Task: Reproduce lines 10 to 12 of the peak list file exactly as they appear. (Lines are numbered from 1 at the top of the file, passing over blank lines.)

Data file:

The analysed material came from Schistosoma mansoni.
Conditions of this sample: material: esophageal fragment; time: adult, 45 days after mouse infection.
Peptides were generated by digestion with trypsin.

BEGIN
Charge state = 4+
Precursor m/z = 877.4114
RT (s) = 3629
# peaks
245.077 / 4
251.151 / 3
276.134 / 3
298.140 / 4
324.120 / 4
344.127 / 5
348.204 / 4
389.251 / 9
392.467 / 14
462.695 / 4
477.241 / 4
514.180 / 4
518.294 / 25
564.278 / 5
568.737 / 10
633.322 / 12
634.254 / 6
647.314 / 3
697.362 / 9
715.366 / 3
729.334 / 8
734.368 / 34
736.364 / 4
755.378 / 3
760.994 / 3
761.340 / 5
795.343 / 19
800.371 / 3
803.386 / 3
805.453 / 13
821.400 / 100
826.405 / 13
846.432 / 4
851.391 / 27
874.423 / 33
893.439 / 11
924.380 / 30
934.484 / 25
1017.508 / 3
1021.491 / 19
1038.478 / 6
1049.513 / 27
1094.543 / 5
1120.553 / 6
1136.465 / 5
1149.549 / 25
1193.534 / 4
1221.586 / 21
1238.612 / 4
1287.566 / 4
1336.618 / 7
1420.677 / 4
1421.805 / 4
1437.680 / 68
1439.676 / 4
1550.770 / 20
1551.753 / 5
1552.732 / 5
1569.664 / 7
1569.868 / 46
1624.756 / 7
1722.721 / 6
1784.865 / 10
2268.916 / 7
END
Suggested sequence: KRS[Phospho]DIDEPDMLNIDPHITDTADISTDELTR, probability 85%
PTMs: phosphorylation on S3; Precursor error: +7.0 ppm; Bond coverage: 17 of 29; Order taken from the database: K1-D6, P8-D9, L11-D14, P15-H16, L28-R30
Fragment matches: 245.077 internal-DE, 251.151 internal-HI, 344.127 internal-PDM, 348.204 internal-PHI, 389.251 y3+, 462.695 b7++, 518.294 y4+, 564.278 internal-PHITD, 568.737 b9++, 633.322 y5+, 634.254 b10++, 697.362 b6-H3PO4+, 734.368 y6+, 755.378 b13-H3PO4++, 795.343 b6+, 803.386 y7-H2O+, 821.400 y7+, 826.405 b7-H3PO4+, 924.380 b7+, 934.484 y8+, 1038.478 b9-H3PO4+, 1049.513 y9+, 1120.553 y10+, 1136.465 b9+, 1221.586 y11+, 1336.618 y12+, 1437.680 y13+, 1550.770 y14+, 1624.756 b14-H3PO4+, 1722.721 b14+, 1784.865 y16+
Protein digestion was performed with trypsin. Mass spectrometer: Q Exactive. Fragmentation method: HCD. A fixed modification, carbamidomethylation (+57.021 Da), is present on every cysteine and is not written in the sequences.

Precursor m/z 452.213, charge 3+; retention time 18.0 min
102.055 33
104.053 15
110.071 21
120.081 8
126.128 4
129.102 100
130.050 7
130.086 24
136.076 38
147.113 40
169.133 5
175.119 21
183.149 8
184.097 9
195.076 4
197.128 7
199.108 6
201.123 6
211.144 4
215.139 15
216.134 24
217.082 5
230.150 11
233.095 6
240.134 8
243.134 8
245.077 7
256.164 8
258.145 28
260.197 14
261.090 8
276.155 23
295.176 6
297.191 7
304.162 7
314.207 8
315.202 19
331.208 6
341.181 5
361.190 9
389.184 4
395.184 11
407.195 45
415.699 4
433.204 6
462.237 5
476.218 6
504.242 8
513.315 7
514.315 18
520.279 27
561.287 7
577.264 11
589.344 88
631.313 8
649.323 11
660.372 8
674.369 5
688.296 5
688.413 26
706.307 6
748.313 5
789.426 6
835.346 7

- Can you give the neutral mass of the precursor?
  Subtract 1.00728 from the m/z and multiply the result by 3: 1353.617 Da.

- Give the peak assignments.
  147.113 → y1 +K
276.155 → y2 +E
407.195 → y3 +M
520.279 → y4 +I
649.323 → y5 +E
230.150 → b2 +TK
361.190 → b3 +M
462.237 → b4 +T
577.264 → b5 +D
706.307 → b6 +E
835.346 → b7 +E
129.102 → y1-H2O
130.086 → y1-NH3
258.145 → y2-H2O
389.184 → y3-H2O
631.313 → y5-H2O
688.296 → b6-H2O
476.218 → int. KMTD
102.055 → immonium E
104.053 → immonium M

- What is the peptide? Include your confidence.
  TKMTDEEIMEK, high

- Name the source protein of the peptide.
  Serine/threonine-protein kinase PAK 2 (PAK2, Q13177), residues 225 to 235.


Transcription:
251.151 / 3
276.134 / 3
298.140 / 4